Where are replies to list messages directed? Poster is strongly recommended for most mailing lists. — which lets the recipient replies go back to the list, to the poster (which is the old-fashioned way to do it on discussion lists) or you can set to go back to an explicit address — which for reasons I won’t go into right now, is the way I wanted it.
OK, so this setting probably should have been really obvious, but I only just found it. Call me slow if you like.
It’s time to stop using mailto: links.
I mean c’mon. You think I still read my email in a local client? That’s just so twentieth century.
I think my eyesight is okay. I know I’m a bit colourblind, but other than that and a lack of perspective, it’s okay.
These captchas, seen on the Oz-Astra web site forums though, these are too much. I know you have to fight spammers, but there comes a point where real humans are going to be defeated too, and eventually give up in frustration. Thankfully you can refresh the image and hope for something a bit more readable, but why not bring the difficulty level down from eleven so it’s not so hard?
(I’m not trying to single this site out; there are others that also frustrate. And I suspect this is down to an over-zealous implementation in vBulletin.)
See what happens if you don’t properly anticipate how your HTML email might be rendered?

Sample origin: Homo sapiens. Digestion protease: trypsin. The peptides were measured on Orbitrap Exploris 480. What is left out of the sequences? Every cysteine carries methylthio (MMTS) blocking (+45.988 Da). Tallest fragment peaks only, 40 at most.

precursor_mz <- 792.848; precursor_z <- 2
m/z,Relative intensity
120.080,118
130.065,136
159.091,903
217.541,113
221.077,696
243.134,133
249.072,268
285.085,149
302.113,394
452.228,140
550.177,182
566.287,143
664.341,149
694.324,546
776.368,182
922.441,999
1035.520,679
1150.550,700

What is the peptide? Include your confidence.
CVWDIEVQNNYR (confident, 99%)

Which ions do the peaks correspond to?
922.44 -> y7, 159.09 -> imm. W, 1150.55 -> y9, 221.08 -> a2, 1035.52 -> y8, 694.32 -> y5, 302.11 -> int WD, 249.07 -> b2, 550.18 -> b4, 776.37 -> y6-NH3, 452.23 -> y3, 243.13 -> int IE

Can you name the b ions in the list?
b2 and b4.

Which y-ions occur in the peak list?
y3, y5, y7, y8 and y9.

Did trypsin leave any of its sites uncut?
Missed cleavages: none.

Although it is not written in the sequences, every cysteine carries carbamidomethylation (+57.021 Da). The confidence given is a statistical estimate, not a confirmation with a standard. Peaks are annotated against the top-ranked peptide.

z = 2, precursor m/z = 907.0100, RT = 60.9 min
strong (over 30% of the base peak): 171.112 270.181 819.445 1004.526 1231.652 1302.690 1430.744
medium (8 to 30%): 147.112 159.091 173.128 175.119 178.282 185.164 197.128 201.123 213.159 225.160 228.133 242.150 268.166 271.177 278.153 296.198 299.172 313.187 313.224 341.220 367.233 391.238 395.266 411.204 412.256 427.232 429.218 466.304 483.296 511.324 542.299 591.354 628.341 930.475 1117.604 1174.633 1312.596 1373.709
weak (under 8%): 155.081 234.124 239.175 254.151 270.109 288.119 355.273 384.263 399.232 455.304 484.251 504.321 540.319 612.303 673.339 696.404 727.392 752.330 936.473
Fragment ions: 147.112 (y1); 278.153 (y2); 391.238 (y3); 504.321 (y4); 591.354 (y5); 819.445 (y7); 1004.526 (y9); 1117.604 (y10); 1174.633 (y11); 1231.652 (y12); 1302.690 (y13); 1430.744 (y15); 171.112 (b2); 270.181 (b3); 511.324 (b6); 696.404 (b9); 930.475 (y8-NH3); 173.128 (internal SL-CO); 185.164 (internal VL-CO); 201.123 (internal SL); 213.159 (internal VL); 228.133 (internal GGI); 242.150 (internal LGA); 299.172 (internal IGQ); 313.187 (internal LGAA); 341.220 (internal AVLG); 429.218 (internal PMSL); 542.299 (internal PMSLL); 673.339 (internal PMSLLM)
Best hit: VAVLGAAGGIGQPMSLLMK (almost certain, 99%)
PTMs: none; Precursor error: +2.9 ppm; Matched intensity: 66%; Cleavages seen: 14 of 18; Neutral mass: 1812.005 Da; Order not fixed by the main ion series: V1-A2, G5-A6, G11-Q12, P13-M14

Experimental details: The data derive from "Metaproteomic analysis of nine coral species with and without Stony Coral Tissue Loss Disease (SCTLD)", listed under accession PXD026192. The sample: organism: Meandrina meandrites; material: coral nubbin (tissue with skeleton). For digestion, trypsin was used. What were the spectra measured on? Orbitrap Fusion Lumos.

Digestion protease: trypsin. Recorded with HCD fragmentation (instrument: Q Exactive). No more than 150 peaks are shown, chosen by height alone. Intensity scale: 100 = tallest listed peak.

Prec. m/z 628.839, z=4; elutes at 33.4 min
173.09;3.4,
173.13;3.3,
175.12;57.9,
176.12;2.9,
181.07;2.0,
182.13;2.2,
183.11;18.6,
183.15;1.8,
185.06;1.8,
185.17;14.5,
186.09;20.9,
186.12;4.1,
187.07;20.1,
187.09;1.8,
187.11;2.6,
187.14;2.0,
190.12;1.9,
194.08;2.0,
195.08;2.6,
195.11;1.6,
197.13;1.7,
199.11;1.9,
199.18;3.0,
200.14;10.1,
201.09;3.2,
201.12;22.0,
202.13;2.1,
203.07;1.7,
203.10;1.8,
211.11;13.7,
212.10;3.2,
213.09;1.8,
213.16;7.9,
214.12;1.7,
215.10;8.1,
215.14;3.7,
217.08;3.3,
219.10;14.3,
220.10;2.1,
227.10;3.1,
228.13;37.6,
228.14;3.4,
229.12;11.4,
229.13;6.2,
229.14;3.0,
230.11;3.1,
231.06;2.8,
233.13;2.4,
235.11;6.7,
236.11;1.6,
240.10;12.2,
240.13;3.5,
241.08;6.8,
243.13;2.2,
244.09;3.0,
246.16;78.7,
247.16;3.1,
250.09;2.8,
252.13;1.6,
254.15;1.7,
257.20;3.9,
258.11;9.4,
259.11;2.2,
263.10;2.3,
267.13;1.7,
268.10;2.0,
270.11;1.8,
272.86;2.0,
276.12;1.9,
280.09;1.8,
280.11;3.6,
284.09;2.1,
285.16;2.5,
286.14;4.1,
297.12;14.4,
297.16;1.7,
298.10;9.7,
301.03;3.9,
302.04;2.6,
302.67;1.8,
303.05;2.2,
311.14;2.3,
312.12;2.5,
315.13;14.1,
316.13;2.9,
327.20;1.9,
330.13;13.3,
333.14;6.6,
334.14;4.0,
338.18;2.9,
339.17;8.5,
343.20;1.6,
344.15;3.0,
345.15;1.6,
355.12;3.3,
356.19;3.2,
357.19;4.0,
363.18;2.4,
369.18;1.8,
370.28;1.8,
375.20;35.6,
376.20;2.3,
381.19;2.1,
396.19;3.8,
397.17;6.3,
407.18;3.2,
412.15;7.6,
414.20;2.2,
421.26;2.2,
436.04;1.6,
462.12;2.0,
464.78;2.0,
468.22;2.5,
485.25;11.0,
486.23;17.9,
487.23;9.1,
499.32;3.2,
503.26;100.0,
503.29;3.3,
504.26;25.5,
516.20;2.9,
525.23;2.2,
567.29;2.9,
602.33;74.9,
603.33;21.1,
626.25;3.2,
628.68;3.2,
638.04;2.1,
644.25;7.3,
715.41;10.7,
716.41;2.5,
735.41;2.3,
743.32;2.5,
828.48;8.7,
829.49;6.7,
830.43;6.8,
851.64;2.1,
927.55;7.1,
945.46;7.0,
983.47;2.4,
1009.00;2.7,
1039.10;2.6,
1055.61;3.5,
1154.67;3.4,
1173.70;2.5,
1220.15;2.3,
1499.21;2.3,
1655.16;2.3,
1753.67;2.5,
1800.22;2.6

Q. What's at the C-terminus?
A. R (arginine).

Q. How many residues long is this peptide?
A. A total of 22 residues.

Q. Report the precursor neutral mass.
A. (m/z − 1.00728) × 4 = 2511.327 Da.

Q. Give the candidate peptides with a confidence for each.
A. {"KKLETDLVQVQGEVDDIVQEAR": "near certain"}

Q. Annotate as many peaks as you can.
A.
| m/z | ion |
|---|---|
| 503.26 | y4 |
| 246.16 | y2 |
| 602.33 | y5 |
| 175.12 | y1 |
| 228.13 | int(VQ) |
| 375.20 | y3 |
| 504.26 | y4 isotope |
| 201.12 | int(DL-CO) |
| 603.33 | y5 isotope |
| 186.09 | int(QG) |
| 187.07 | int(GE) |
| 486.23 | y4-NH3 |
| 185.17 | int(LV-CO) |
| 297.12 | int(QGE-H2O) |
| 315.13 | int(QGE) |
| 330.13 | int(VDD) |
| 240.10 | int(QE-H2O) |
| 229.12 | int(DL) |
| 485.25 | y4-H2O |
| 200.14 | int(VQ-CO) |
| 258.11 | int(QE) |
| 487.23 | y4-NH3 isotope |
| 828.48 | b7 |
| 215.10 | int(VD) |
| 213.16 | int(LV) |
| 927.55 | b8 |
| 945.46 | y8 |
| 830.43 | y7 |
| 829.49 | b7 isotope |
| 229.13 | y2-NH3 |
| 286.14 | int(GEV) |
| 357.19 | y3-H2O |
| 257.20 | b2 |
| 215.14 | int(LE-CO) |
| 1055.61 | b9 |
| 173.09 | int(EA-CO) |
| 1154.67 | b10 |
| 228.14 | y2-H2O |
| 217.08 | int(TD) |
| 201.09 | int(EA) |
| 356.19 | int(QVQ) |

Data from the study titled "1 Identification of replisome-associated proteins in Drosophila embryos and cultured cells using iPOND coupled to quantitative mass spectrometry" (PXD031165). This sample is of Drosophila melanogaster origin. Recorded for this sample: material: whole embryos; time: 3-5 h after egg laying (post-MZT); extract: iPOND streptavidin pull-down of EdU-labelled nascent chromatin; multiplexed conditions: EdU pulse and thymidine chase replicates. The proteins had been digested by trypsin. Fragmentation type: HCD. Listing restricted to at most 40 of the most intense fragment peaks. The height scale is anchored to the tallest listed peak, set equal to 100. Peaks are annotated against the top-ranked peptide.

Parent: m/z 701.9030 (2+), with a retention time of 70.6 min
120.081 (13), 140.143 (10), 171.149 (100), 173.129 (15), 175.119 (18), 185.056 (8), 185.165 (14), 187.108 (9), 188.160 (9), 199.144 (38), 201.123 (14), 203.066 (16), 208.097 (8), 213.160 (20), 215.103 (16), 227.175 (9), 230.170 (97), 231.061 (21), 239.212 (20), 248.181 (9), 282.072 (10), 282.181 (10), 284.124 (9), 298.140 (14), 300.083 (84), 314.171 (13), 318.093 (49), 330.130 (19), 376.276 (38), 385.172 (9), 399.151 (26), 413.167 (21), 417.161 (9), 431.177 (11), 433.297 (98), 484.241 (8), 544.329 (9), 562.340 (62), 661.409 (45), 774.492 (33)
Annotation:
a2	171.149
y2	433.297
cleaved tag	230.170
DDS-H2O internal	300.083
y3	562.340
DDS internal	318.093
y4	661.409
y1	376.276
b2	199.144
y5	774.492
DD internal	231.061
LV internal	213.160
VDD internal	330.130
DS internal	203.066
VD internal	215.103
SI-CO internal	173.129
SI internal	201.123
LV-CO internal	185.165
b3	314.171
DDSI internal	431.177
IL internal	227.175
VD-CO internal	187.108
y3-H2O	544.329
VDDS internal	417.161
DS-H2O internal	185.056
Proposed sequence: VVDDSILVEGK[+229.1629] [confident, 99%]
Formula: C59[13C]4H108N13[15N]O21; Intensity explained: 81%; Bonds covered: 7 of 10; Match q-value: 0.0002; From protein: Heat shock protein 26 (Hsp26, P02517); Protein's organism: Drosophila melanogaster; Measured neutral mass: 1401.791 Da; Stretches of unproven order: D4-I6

Yep, the world’s thinnest and lightest 17″ notebook… featuring a really odd-looking askew display, apparently.
(GMail in Firefox 3.0.6 on Windows)
Spammers have discovered Twitter. That's not really surprising; it had to happen sometime.
What is surprising is that, in this example, 45 people have blindly followed the spammer when they followed them. Do people not even look at who it is?
I mean really. “Jenny” of “online friend”, with such an obviously spammy bio?! Could it be any more obvious that this person intends wasting your time?
News that council workers in Wales sent an email request to their translation officer to translate the English “No entry for heavy goods vehicles”… what they got in reply was an Out Of Office reply in Welsh, but not realising, they printed that on the sign.
So the Welsh part of the sign reads: “I am not in the office at the moment. Please send any work to be translated.”
I’ve been getting an extraordinary amount of spam bounce email. One mailbox got thousands and thousands over the weekend, and I know I’m not the only one.